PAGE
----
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general container and is not specified. But if you take that for granted, it gives you an exact copy of what’s going on in the Blaise instrument. GROVES: Just to tag onto that, how many uses of this have been made on real surveys? How many users do you have worldwide? BETHLEHEM: [laughter] This is a prototype … [laughter] GROVES: That’s exactly what I thought you were going to say. BETHLEHEM: So there have been some uses, and some people have tested it in the project. But it’s not in real use at the moment. It’s in real use at Statistics Netherlands; they use it. PARTICIPANT: In the data description, is there the capability for long labels to be associated with the questionnaire objects? BETHLEHEM: Yes. I was talking about descriptions, and what you have … you can define many languages for an item, and you can say that one language is a long label. And it can do special things for you. So we have this capability for languages, and you can do that to record the long descriptions for export to SAS or SPSS, because they’re usually in a different format. PARTICIPANT: So you could even articulate a custom series of conditions based upon the labels? So you could [almost build] from that, potentially, a natural language description of the universe as defined by the series of conditions? BETHLEHEM: More or less, yes. PARTICIPANT: You could generate that, based upon the … BETHLEHEM: Yes, if you specify it; you have to do it, of course. CORK: Any last questions? Otherwise, let’s thank Jelke. COMPUTER SCIENCE APPROACHES: VISUALIZATION TOOLS AND SOFTWARE METRICS Thomas McCabe CORK: OK … and now for something a little bit different. To give a different take on documentation—a different sense of generally representing an electronic document—we asked Tom McCabe to describe general visualization tools and software metrics. Tom founded McCabe and Associates, which creates tools for software development, maintenance, and testing. He sold McCabe and Associates in 1998 and is now the CEO of McCabe Technologies. Tom? MCCABE: I didn’t know where to begin, which in software is not unusual. [laughter] Because I have—how many people here have experience developing software? OK, most everybody. And how many people have no experience with surveys? [laughter]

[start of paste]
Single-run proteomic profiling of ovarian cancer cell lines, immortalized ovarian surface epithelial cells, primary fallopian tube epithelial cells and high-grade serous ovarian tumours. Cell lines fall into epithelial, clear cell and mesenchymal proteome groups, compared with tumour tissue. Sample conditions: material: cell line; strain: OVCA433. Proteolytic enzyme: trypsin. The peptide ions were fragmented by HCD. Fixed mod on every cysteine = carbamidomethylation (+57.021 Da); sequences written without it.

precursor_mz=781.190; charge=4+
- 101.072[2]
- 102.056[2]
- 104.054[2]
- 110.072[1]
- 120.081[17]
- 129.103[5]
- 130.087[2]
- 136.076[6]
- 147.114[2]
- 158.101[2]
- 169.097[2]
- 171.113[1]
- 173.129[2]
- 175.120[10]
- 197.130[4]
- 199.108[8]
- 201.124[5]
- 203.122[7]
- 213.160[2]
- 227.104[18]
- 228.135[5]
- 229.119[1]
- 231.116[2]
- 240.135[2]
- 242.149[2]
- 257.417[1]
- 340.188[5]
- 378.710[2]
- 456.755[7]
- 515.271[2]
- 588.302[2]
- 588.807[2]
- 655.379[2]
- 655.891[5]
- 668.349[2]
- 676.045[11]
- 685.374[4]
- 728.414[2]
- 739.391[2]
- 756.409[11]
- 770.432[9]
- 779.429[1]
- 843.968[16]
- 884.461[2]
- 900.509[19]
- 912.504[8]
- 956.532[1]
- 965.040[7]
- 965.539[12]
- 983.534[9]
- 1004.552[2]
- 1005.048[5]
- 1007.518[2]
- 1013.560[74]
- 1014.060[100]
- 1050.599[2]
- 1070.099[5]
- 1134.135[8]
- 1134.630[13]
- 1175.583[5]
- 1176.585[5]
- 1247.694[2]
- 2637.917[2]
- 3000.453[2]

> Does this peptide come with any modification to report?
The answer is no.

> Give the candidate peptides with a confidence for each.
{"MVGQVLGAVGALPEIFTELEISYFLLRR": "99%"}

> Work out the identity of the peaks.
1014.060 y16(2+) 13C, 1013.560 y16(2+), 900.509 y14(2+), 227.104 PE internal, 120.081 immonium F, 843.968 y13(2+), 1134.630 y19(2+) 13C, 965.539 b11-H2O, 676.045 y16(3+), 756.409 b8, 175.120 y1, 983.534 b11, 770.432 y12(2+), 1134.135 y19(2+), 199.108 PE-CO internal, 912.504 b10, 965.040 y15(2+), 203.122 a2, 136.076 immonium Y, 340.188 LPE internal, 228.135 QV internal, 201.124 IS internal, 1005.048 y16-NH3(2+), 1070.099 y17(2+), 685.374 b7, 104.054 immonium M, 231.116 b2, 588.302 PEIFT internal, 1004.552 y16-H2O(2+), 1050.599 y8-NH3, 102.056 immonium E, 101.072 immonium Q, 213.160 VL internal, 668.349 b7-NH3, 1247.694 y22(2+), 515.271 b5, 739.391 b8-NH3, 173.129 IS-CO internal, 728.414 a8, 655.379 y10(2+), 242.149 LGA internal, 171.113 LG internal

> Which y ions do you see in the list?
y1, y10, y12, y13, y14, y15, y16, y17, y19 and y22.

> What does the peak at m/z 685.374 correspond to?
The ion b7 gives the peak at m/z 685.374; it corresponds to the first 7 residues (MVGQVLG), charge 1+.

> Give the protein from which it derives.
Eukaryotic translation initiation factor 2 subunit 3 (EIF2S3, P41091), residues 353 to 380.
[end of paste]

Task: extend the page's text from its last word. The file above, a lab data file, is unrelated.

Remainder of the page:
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The previous Bush administration used surveys to form a Cabinet. President, elder, Bush was in Moscow, and he met with Gorbachev. And he was having trouble with the vice president at the time, Dan Quayle. So he was impressed with Schevardnadze, and he asked Gorbachev, “How did you get this guy?” And he said, “I gave him a survey. I asked him who his father’s son was, who wasn’t his brother. And Schevardnadze said, ‘Me.’ ” So Gorbachev hired him. So, elder Bush said, “Look, I can’t wait to get back to D.C. so I can use this survey!” [laughter] So he called in Dan Quayle and said, “I have a question for you, which is kind of important to your career. Who is your father’s son, who is not your brother?” And Dan Quayle said, “I think I need two days on this.” So Quayle went to see Dick Cheney; Dick Cheney was Secretary of Defense back then. And he said, “Who’s your father’s son, who’s not your brother?” And Dick Cheney says, “Well, it’s me!” So Quayle went running back to Bush and he says, “I’ve got the answer!” And Bush says, “Well, what’s the answer?” And Quayle said, “It’s Dick Cheney!” And Bush said, “Well, that’s wrong—it’s Schevardnadze!” [laughter] So surveys are used a lot in D.C., here … and in the spirit of that, I’m going to talk about software. I want to talk about visualization tools and metrics. And I’ll first talk a little bit about the business—what it’s like to be in the business of analyzing a lot of software, in different languages, on many computers, with metrics. Then I’ll talk about algorithms, and I’ll give an example of how to quantify complexity. What’s struck me is that there’s been a lot of discussion about complexity—I think maybe intuitive complexity—but yet [finding] the point at which things get uncomprehensible, untestable, unmaintainable … [answering] that question, certainly, is pertinent to software. And that happens to be the particular work that I’ve done. I’ll give first a definition of it and show how it works, and then I’ll show a lot of examples of algorithms, in increasing complexity. There’s a point at which most of us [lose] sense of what these algorithms are doing, and I realize that this is a long stretch here—so we’ll give a quiz, and see where people lose the comprehension. And then we’ll talk about using similar metrics for testing and maintaining as well. It turns out that, in software, maybe 20 percent to 30 percent of the effort is in development and 70 percent is in maintaining. And I’d bet that’s probably the case with surveys. But yet all the attention is on development when a lot of the effort is in maintaining. So we’ll talk about how to use metrics in a maintenance activity. And then we’ll talk about architecture—how to take a very large system and see a lot of software on a screen, and interact with that, and how you get a sense—beyond documentation—of the shape, the quality, the texture, the layout, the landscape of a very large application.